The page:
Score: Talent Won, HR Lost

Expert: HR must combat population shortages and lack of skills, and be proactive in utilizing technology to meet the growing talent needs of companies worldwide.

By Aliah D. Wright Oct 1, 2010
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MONTREAL—Ask many employees the function of an HR department and you just might hear the word that makes most HR professionals cringe: paperwork. But, according to Lance J. Richards, SPHR, GPHR, senior director and global practice leader for Kelly Services’ worldwide HR consulting practice, if HR cannot provide “transactional excellence” (the paperwork aspects of their jobs), CEOs will never take them seriously when it comes to talent management, succession planning, and assisting with global growth initiatives.

After all, globalization “is unstoppable,” and it will not work if HR isn't a part of the equation.

Speaking to dozens of attendees at the 13th World Human Resources Congress in Montreal on Sept. 28, 2010, Richards, who lives and works in Singapore, added that in order for HR to thrive during the present economic recovery it must be aware of global trends around the world that are affecting the world of work. The conference, which was attended by 3,500 people from 55 countries, ended Sept. 29.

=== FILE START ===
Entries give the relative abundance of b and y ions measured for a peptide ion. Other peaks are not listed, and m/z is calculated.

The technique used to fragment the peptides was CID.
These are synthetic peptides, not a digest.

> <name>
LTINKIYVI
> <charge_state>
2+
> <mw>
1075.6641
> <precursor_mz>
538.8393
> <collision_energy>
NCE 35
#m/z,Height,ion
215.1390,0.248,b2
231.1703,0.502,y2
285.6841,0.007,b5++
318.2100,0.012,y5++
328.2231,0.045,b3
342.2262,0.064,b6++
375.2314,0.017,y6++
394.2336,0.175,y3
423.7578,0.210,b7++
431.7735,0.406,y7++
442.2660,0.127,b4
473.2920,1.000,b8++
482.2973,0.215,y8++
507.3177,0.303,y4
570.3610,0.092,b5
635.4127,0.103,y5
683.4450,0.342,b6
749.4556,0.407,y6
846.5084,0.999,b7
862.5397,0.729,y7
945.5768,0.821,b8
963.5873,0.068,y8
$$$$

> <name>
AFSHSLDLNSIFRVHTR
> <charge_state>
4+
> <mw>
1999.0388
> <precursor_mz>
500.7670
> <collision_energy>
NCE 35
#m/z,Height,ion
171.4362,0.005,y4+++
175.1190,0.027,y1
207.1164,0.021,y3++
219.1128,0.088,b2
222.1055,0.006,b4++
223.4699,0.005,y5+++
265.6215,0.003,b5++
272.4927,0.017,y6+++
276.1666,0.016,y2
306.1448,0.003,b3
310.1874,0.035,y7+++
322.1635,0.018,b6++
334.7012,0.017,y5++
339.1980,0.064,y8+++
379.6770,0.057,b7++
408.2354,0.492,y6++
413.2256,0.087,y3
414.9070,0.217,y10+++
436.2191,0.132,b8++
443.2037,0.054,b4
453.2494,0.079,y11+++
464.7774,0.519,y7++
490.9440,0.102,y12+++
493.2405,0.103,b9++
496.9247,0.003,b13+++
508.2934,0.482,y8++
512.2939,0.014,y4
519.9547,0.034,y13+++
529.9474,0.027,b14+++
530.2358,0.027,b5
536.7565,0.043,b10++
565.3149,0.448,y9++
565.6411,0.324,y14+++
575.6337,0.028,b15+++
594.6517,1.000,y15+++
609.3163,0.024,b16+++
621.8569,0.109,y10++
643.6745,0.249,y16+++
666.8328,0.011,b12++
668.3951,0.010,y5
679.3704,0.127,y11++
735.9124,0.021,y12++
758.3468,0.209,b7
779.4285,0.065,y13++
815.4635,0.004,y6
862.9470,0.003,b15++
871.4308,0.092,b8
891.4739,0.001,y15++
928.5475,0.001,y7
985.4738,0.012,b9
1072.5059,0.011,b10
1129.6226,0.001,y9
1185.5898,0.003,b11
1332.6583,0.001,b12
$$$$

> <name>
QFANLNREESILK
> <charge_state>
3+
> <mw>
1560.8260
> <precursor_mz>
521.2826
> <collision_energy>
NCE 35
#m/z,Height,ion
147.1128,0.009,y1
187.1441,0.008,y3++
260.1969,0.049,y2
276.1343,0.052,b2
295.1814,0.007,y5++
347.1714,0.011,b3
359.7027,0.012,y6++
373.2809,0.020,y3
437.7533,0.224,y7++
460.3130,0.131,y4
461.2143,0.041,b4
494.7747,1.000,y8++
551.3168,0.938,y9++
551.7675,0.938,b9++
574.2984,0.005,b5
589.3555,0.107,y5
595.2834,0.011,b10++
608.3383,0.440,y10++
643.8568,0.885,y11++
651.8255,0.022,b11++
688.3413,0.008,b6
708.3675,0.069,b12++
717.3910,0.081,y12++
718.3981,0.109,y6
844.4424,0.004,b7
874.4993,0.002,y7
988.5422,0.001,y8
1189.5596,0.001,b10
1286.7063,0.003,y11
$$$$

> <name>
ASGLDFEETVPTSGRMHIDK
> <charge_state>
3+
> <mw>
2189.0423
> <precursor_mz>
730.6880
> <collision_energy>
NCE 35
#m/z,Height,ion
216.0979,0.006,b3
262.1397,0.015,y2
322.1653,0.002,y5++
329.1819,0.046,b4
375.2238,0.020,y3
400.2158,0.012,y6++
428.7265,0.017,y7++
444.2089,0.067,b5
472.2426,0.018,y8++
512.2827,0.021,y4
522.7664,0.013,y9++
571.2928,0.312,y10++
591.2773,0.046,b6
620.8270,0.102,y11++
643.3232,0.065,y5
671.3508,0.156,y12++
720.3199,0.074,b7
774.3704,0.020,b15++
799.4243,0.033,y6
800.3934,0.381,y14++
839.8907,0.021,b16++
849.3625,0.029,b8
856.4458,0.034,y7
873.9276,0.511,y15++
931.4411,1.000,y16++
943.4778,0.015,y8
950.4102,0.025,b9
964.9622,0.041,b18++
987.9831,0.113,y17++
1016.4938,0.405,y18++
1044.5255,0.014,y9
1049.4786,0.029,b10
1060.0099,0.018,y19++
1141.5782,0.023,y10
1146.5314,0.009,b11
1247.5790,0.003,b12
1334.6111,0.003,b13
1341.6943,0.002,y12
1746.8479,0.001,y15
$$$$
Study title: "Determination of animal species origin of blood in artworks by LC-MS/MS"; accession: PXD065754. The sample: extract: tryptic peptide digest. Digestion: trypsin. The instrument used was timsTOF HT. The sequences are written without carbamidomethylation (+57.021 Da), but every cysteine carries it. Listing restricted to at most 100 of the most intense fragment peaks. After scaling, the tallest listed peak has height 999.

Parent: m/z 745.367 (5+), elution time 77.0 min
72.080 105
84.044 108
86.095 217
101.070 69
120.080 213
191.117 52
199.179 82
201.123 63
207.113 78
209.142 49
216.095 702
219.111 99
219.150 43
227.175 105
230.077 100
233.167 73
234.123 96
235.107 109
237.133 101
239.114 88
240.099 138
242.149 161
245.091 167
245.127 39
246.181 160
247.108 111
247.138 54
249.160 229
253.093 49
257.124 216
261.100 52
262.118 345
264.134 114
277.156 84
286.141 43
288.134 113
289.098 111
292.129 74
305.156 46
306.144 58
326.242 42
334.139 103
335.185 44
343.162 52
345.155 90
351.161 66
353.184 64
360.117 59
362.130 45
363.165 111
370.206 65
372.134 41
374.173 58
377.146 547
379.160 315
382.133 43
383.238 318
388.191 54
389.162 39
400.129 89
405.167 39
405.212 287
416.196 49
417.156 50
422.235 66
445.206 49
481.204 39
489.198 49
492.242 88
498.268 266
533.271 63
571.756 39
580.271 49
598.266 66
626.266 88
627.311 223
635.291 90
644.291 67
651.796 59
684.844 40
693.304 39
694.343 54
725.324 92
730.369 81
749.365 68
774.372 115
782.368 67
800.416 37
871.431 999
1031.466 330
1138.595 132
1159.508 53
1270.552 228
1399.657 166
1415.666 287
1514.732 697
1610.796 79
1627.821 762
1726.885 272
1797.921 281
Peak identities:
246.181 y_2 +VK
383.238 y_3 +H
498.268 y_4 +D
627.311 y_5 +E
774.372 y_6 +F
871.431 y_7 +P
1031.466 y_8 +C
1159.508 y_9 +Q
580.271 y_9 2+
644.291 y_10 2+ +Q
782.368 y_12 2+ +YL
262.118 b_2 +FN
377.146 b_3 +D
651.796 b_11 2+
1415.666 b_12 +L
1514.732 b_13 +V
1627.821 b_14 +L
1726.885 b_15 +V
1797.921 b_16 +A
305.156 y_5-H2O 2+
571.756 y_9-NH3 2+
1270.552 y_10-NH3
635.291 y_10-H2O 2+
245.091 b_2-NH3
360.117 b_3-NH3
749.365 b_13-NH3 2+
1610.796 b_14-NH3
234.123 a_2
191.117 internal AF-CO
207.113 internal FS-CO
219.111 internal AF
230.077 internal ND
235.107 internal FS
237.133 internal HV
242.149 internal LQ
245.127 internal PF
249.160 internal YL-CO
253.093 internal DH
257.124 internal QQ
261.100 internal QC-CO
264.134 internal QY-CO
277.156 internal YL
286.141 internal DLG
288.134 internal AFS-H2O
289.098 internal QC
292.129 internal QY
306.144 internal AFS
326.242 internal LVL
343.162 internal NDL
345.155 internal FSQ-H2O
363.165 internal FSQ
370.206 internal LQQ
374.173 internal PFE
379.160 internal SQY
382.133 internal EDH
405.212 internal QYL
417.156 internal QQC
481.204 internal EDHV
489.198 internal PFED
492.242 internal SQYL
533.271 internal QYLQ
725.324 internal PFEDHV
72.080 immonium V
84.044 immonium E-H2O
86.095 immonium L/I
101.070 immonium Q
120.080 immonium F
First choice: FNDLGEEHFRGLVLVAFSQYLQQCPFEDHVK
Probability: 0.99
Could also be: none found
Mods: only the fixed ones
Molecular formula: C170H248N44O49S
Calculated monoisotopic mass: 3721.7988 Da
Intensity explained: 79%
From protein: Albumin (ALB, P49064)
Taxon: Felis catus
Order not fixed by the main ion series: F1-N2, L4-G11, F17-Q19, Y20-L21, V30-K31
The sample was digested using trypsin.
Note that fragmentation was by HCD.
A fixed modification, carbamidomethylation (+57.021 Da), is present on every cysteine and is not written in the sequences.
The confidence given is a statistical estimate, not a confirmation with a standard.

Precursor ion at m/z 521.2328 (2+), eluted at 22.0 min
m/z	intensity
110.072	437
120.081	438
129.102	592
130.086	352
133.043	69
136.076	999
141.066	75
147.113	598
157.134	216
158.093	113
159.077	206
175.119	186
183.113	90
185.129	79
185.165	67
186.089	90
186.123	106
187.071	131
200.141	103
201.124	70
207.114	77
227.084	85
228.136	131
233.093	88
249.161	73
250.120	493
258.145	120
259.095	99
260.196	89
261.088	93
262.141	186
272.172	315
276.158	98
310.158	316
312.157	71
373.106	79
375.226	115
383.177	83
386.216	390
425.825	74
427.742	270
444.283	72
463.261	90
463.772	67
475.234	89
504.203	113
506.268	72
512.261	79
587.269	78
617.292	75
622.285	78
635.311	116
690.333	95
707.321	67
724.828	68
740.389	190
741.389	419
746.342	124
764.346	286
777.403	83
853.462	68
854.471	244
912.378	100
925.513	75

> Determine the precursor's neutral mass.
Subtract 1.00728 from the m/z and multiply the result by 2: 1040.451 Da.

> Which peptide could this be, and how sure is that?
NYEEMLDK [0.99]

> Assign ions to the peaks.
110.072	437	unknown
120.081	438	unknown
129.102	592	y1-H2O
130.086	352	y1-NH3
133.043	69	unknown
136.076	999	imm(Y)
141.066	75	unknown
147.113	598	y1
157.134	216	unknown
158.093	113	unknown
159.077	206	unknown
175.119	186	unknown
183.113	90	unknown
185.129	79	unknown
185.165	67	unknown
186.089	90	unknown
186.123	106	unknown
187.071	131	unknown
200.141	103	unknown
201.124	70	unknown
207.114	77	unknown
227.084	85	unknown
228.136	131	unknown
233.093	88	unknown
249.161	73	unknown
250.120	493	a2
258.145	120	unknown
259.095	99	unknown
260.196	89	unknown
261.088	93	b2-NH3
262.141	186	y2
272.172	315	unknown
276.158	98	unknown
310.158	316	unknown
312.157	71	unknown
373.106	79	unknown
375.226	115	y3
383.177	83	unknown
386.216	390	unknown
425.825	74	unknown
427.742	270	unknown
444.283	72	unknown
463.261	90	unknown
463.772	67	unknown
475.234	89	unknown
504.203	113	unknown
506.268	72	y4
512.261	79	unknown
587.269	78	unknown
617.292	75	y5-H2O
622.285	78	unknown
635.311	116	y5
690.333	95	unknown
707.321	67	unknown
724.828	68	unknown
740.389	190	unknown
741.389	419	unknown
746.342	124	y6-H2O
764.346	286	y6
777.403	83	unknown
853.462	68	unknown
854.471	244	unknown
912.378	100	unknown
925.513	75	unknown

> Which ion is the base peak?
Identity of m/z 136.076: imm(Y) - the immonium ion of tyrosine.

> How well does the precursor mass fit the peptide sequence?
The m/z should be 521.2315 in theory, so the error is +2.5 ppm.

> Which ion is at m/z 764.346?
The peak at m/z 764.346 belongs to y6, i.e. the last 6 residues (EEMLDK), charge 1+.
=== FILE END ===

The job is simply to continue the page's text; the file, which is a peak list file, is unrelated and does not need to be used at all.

Unstoppable Globalization

“This recession has changed how we as an HR profession work, and what our companies are expecting from us,” Richards said.

Where HR was once focused on transactional excellence in areas such as employment law, compliance, processing payroll and recordkeeping, it has evolved into areas such as training, performance evaluations, employee relations and recruiting. “Expectations are now higher. We are [asked] to provide things that were unimaginable in the 1950s,” Richards said. “We still have to provide transactional excellence, but if we don’t, no one will listen to us when we talk about talent management or succession planning” or the need for global growth.

Studies from McKinsey & Co. and Hewitt suggest that many managers believe HR still lacks the capability to develop talent strategies aligned with business objectives, he said. Hewitt Associates polled CEOs and found that “58 percent said HR lacks business acumen,” Richards said.

“Being good at HR is still required,” Richards said. “But it is no longer sufficient for us to be successful in our business. “We must know the business as well as we know HR; in a lot of companies today, we are guilty of getting this backwards.”

He added that line managers “are expecting a level of sophistication from HR that we haven’t delivered in years.

“Our businesses have changed dramatically over the last 10 years,” he added. “Talent supply chains have changed so dramatically that we can’t think short term anymore.”

In 1999, management and consulting firm McKinsey released a report that said the war for talent would continue for the next 50 years, Richards pointed out. “But in my opinion it’s already over. Talent won; we lost. We as employers are battling against some dire demographic trends.”